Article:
But just because things look like they will happen a certain way does not necessarily mean that they will.  All it takes is a single “event” of some sort to change everything.

So what do you believe will happen in the months ahead?

Please feel free to join the discussion by posting a comment below…

Warren Buffett: Derivatives Are Still Weapons Of Mass Destruction And ‘Are Likely To Cause Big Trouble’

Nuclear War - Public DomainAfter all these years, the most famous investor in the world still believes that derivatives are financial weapons of mass destruction.  And you know what?  He is exactly right.  The next great global financial collapse that so many are warning about is nearly upon us, and when it arrives derivatives are going to play a starring role.  When many people hear the word “derivatives”, they tend to tune out because it is a word that sounds very complicated.  And without a doubt, derivatives can be enormously complex.  But what I try to do is to take complex subjects and break them down into simple terms.  At their core, derivatives represent nothing more than a legalized form of gambling.  A derivative is essentially a bet that something either will or will not happen in the future.  Ultimately, someone will win money and someone will lose money.  There are hundreds of trillions of dollars worth of these bets floating around out there, and one of these days this gigantic time bomb is going to go off and absolutely cripple the entire global financial system.

Back in 2002, legendary investor Warren Buffett shared the following thoughts about derivatives with shareholders of Berkshire Hathaway

The derivatives genie is now well out of the bottle, and these instruments will almost certainly multiply in variety and number until some event makes their toxicity clear. Central banks and governments have so
far found no effective way to control, or even monitor, the risks posed by these contracts. In my view, derivatives are financial weapons of mass destruction, carrying dangers that, while now latent, are potentially lethal.

Those words turned out to be quite prophetic.  Derivatives have definitely multiplied in variety and number since that time, and it has become abundantly clear how toxic they are.  Derivatives played a substantial role in the financial meltdown of 2008, but we still haven’t learned our lessons.  Today, the derivatives bubble is even larger than it was just before the last financial crisis, and it could absolutely devastate the global financial system at any time.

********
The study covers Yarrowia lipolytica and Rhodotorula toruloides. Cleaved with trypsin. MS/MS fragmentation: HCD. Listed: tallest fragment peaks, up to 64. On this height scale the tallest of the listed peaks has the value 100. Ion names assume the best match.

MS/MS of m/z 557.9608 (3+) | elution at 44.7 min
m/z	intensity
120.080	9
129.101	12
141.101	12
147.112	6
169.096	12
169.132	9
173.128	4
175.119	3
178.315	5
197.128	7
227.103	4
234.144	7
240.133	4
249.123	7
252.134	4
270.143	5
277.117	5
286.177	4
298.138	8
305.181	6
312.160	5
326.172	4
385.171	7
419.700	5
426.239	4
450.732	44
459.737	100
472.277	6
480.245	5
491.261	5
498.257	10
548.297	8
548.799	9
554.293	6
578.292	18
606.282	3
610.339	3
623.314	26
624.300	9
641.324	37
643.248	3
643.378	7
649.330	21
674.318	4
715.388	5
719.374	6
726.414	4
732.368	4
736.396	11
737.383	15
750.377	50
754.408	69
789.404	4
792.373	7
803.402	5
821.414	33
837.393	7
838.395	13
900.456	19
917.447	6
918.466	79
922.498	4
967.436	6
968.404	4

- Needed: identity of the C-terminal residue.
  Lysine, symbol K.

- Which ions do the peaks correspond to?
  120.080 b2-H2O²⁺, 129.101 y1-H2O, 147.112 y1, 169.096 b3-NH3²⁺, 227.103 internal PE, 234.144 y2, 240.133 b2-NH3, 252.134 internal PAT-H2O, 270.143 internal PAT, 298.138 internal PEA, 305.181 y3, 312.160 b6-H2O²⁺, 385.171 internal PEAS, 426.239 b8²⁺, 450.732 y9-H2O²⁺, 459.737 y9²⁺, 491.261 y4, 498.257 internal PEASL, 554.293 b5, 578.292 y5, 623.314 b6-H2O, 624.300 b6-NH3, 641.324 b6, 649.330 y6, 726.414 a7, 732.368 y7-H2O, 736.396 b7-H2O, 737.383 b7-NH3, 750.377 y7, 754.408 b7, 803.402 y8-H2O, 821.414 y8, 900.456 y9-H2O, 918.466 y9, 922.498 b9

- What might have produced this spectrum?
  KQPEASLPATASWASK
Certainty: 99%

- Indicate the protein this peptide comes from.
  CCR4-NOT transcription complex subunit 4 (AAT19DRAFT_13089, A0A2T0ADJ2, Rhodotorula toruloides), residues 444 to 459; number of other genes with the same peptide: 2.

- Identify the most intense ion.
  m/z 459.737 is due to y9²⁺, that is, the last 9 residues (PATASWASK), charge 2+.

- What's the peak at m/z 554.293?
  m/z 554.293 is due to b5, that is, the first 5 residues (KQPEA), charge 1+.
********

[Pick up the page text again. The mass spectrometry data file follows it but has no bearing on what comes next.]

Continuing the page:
During one recent interview, Buffett was asked if he is still convinced that derivatives are “weapons of mass destruction”.  He told the interviewer that he believes that they are, and that “at some point they are likely to cause big trouble”

Thirteen years after describing derivatives as “weapons of mass destruction” Warren Buffett has reaffirmed his view that they pose a threat to the global economy and financial markets.

In an interview with Chanticleer this week, Buffett said that “at some point they are likely to cause big trouble“.

“Derivatives, lend themselves to huge amounts of speculation,” he said.

Most of the time, the big banks that do most of the trading in these derivatives do very well.  They use extremely sophisticated computer algorithms that help them come out on the winning end of these bets most of the time.

But when there is some sort of unforeseen event that suddenly causes a massive shift in the marketplace, that can cause tremendous problems.  This is something that Buffett discussed during his recent interview

“The problem arises when there is a discontinuity in the market for some reason or another.

“When the markets closed like it was for a few days after 9/11 or in World War I the market was closed for four or five months – anything that disrupts the continuity of the market when you have trillions of dollars of nominal amounts outstanding and no ability to settle up and who knows what happens when the market reopens,” he said.

So if the markets behave fairly calmly and predictably, the derivatives bubble probably will not burst.

But no balancing act of this nature ever lasts forever.  Just remember what happened in 2008.  Lehman Brothers collapsed and then the financial system virtually froze up.  According to Forbes, at that time almost everyone was afraid to deal with the big banks because nobody was quite sure how much exposure they had to these risky derivatives…

Fast forward to the financial meltdown of 2008 and what do we see? America again was celebrating. The economy was booming. Everyone seemed to be getting wealthier, even though the warning signs were everywhere: too much borrowing, foolish investments, greedy banks, regulators asleep at the wheel, politicians eager to promote home-ownership for those who couldn’t afford it, and distinguished analysts openly predicting this could only end badly. And then, when Lehman Bros fell, the financial system froze and world economy almost collapsed. Why?